The semiconductor chip shortage has wreaked havoc on automotive production for over two years now, leading to previous little inventory on dealer lots and soaring prices. However, it’s proven difficult to predict when this crisis might end, as opinions on that topic vary greatly. Ford’s COO Lisa Drake and CFO John Lawler see the problem enduring through this summer, while CEO Jim Farley believes that it will persist through next year, and Ford Europe chairman Gunnar Herrmann previously predicted that the shortage won’t be over until 2024. Volkswagen’s finance chief, Arno Antlitz, recently gave a more pessimistic outlook as well, pegging 2024 as a likely end date. However, new car buyers are a bit more optimistic, according to new data from Cox Automotive.
The organization’s latest survey found that most new car buyers are well aware of the issues caused by the chip shortage, and most indicated that they expect it to endure for another six months or more. Most believe that prices will continue to rise as a result, while some plan to postpone their purchases and others will order and wait for those vehicles – which over a third of shoppers in another recent study said they would be willing to do as well. However, fewer and fewer consumers are willing to pay more than MSRP to bring that new vehicle home.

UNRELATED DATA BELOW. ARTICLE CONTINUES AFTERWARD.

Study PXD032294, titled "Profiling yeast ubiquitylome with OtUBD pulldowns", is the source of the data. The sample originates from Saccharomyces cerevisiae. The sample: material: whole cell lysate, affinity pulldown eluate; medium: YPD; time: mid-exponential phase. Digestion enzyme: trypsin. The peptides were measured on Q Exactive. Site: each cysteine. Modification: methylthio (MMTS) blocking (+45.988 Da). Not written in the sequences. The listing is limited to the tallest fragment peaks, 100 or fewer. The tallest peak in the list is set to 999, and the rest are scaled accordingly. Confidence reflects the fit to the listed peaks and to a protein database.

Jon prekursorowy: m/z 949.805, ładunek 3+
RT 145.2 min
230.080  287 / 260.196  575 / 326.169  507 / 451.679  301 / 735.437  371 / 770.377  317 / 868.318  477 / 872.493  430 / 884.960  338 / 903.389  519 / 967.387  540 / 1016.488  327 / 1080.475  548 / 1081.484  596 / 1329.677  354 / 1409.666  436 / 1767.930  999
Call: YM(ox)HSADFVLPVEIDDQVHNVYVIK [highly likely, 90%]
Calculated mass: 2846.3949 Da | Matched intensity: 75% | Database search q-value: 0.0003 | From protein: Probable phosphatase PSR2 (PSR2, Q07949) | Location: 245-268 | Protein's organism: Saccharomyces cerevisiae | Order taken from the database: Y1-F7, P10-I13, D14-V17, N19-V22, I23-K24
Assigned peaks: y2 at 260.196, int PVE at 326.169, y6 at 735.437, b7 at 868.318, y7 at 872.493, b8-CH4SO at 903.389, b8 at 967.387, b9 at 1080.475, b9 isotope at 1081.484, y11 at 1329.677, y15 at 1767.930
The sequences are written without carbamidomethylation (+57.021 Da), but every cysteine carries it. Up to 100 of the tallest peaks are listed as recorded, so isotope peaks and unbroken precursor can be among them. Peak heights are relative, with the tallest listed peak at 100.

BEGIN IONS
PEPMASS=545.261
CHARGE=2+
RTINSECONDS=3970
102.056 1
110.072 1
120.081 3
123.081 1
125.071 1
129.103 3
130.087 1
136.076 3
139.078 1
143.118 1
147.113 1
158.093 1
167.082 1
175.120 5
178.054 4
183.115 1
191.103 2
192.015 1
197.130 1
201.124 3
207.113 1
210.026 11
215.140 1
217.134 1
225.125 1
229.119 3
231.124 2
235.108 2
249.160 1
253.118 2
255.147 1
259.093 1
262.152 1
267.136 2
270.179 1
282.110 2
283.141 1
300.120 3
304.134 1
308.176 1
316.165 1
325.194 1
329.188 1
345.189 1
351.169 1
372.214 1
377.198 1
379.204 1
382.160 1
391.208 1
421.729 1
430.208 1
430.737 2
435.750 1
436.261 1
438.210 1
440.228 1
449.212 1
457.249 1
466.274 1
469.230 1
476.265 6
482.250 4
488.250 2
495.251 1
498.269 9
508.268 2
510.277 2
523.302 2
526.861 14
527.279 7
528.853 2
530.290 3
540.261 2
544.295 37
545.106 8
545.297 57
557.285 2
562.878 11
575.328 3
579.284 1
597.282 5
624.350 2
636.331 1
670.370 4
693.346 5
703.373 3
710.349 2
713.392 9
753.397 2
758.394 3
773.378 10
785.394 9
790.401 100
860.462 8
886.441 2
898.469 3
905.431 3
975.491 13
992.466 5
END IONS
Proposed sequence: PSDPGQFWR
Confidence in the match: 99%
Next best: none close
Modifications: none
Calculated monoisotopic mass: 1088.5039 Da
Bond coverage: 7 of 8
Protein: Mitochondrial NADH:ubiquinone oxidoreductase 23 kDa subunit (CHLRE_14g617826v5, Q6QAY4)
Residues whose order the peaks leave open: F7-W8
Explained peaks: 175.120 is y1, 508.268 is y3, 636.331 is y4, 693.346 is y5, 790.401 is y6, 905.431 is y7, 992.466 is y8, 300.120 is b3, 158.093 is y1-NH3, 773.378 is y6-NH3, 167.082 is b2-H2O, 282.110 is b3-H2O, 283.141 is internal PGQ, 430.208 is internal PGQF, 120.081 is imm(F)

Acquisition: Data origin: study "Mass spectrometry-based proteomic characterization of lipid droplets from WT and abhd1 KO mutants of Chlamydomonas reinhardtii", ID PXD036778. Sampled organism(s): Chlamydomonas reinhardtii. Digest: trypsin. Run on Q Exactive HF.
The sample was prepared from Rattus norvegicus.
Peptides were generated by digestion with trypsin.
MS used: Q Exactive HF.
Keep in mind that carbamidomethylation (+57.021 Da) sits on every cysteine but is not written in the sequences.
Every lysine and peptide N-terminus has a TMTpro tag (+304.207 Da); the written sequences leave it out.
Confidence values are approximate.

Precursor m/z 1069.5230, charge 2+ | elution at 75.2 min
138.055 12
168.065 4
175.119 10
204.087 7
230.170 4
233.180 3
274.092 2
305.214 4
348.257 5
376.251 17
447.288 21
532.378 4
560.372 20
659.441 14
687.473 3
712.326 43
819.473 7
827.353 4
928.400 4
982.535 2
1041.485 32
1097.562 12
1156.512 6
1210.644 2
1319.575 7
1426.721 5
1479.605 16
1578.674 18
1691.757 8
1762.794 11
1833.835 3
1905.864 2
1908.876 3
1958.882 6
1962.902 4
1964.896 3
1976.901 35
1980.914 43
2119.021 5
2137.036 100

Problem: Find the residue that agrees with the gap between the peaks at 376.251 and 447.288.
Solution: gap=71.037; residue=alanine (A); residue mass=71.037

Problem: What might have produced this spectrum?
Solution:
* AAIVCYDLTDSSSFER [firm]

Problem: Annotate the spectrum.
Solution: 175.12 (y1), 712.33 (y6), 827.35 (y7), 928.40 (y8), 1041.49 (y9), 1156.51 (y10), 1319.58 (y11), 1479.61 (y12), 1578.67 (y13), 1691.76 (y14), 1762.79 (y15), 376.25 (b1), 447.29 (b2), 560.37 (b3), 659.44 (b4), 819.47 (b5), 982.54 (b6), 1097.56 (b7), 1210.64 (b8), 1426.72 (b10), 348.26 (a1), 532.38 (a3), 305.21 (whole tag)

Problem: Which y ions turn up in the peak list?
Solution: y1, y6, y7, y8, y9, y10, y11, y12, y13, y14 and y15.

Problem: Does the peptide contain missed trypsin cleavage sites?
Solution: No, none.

According to Cox’s study, those that are willing to pay over MSRP would pay around 20 more than a vehicle’s sticker price, while around 33 percent expect to take delivery of an ordered vehicle in 10 weeks. A total of 45 percent intend to delay their purchase, while around 50 percent believe that prices will continue to rise. More than half expect the shortage to continue for at least 6 more months, while a third believe it will persist for a year or more.
“Like the pandemic, the chip shortage is triggering permanent changes in how consumers shop for and purchase vehicles,” said Vanessa Ton, senior manager, Industry Intelligence at Cox Automotive. “Ordering a vehicle and waiting weeks for it was nearly unheard of in the U.S. before the chip shortage. Now ordering a vehicle from a dealer is more top-of-mind for consumers and they expect it to be commonplace in the future.”